• The proposed bans demand rigorous documentation to sell ivory that is more than 100 years old, documentation that private individuals typically do not have. Furthermore, there would be no accommodation for the numerous items made of legal ivory after 1915. Such items could not be sold, even with supporting documentation, and property that cannot be sold is radically diminished in value.
  • The NRA supports efforts to stop poaching and the illegal ivory trade, but the proposed restrictions on domestic sales of legally-owned ivory —from elephants taken long ago—will not reduce the poaching of elephants or illegal trafficking in ivory.  On the contrary, a ban would affect only honest Americans by making their ivory—acquired lawfully and in good faith—worthless. 
     

At the Federal Level: 

  • On February 11, 2014, the Obama administration announced a “National Strategy for Combating Wildlife Trafficking” and a proposal to ban all U.S. commercial trade in elephant ivory.  
  • On February 25, 2014, FWS released a “Director’s Order” broadening the 1989 moratorium on commercial ivory importation to include many previously importable antiques, in part by imposing new and burdensome requirements on importers, exporters and sellers to prove that their ivory is more than 100 years old. [5] 
     
  • On May 27, 2014, the Obama Administration announced a final rule that amends implementing regulations under the Convention on International Trade in Endangered Species (CITES) and purports to apply those regulations to lawful domestic trade, which is outside the scope of the treaty.
     
  • Now, through a yet-unpublished proposed rule under the Endangered Species Act (ESA), the FWS plans to revoke current allowances for domestic sale of lawfully imported elephant ivory.  

Fortunately, revocation of the exception for domestic sales will require a rulemaking process—which will give concerned citizens, and Congress, an opportunity to make their voices heard.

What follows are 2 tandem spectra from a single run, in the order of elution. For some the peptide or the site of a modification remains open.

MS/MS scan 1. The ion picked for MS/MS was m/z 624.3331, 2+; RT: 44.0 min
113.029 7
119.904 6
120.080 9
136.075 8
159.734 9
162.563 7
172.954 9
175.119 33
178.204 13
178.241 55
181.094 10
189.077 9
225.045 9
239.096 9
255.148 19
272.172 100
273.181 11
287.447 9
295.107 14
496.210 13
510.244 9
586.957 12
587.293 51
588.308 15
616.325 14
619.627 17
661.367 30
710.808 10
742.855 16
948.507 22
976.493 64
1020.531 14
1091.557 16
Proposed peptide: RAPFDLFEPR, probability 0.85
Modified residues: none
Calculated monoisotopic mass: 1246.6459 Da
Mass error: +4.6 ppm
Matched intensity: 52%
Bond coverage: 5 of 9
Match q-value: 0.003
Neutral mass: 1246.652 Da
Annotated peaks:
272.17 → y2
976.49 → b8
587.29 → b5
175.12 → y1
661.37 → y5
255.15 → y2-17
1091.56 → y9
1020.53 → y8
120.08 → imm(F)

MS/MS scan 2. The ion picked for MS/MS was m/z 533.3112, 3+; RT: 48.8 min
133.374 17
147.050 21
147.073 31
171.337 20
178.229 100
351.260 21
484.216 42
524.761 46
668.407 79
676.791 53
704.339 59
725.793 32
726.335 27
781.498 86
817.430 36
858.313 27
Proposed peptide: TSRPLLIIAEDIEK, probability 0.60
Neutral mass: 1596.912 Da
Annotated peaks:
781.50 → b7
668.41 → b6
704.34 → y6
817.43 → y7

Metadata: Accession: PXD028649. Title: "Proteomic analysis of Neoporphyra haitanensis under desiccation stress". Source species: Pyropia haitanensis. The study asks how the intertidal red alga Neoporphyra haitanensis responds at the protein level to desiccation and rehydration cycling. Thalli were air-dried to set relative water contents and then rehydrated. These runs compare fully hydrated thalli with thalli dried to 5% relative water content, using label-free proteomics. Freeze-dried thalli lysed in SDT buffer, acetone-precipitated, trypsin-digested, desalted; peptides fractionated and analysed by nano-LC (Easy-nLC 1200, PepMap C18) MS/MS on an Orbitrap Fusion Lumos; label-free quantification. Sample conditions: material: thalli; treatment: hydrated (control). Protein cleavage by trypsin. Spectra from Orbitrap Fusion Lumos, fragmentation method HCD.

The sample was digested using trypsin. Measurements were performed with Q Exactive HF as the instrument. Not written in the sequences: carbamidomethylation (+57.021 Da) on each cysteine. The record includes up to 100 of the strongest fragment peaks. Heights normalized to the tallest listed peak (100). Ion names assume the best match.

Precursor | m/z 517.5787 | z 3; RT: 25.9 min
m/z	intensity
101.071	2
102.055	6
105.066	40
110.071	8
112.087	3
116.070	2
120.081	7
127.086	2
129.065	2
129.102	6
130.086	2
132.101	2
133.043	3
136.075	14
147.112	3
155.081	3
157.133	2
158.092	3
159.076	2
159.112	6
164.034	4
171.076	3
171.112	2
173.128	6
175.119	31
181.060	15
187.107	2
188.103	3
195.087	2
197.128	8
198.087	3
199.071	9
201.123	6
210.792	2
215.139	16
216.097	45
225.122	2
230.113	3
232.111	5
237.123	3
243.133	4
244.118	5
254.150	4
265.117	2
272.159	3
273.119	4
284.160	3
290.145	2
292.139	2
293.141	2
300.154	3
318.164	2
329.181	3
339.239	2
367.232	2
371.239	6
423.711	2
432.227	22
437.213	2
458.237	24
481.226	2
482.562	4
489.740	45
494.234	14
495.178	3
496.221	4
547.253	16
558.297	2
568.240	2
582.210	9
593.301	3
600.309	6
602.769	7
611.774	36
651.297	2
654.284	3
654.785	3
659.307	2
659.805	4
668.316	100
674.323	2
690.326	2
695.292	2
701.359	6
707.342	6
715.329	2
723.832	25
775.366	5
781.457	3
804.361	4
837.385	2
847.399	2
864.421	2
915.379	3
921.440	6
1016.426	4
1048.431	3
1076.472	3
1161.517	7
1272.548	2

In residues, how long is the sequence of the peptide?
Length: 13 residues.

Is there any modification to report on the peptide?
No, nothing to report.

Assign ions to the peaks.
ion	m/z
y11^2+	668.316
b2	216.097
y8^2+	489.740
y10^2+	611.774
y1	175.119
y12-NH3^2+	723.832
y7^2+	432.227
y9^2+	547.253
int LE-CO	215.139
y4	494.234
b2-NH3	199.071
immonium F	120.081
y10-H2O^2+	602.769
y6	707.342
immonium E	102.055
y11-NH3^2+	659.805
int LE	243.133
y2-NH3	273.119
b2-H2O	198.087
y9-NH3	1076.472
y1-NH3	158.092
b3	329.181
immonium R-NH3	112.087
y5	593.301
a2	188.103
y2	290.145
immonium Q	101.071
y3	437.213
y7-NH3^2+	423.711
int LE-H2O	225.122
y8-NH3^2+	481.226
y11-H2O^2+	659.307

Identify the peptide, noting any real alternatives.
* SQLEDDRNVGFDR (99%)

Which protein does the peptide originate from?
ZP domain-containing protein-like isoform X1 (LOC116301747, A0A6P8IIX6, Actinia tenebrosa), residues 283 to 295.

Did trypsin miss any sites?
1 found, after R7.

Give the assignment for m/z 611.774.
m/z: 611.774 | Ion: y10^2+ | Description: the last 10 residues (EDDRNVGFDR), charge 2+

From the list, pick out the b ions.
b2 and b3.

At the State Level: 

In 2014, New York and New Jersey followed the federal government’s lead and enacted laws prohibiting the sale and trade of ivory, including ivory from mammoths, animals that have long been extinct. Now, owners of legally-obtained ivory products face proposed ivory bans in other states, in which legislation mirroring New York’s and New Jersey’s laws have been introduced.



[1] See John Elliot, “The Known and Lesser Known Carry Guns of George S. Patton,” available at http://www.guns.com/2011/06/17/the-known-and-lesser-known-carry-guns-of-george-s-patton/.
[2] 50 C.F.R. § 17.40(e).
[3] Id.; U.S. Fish and Wildlife Service, Endangered and Threatened Wildlife and Plants; Proposed Endangered Status for Certain Populations of the African Elephant and Revision of Special Rule, 56 Fed. Reg. 11392, 11398-400 (March 18, 1991).
[4] See http://www.fws.gov/international/pdf/directors-order-210-questions-and-answers.pdf.
[5]See U.S. Fish and Wildlife Service, Director’s Order No. 210, Feb. 25, 2014, available at http://www.fws.gov/policy/do210.pdf; see alsohttp://www.fws.gov/international/pdf/directors-order-210-questions-and-answers.pdf.